by Jo Goren
Thimbles once measured spirits, “Just a thimbleful.”
Five years old, she visited Mrs. Liggett next door, drank juice out of shot glasses, learned how to push a needle through cloth with a thimble.
Thimbles were given as tokens of love.
Twelve years old, Mrs. Liggett gave her a cloisonne thimble.
Prostitutes used thimbles to tap on doors, to announce their arrival.
Sixteen years old, Mrs. Liggett shamed her. “I saw you. Supposed to be babysitting, not doing the nasty.” Sewing lessons ended.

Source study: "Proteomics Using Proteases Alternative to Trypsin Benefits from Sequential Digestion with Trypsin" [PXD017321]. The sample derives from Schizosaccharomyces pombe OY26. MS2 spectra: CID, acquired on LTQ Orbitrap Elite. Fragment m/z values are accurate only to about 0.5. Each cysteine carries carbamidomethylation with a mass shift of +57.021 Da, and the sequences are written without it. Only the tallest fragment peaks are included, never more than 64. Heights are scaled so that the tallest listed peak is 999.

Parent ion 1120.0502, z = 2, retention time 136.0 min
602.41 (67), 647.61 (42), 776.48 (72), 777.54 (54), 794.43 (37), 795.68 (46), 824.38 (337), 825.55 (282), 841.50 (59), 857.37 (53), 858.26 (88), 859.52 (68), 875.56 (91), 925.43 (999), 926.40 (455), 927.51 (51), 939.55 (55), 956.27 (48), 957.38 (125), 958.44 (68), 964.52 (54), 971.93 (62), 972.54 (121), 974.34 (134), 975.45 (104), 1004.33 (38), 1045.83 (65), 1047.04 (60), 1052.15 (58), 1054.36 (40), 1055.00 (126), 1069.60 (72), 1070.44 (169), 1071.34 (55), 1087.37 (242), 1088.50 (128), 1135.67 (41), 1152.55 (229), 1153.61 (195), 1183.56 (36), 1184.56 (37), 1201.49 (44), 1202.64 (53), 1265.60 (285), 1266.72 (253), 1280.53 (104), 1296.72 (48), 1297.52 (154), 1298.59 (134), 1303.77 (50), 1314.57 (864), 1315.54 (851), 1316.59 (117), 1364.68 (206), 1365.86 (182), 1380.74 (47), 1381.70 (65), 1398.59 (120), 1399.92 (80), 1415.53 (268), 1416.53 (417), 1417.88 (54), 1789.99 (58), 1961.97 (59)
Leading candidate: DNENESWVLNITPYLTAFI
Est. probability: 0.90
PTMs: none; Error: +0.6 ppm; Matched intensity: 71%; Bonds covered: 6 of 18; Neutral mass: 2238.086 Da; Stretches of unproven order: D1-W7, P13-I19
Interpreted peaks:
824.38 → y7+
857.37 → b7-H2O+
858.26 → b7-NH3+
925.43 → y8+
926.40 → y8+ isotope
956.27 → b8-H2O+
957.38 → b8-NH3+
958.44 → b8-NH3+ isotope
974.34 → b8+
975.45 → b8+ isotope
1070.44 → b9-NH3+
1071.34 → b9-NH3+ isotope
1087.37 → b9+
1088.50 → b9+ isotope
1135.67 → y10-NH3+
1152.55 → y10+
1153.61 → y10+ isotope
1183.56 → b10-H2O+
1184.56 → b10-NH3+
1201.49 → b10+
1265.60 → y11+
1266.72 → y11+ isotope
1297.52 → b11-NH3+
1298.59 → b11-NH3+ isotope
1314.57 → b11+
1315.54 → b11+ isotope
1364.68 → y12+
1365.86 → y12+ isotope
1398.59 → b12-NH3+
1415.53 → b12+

Thimbles are made of various materials, leather, metal, bone.
She tried a variety of thimbles and boys.
Jo Goren, writer/illustrator, was a nominee for a Pushcart Prize and Best Microfiction 2020. Her writing has appeared in Literary Mama and Blink-Ink.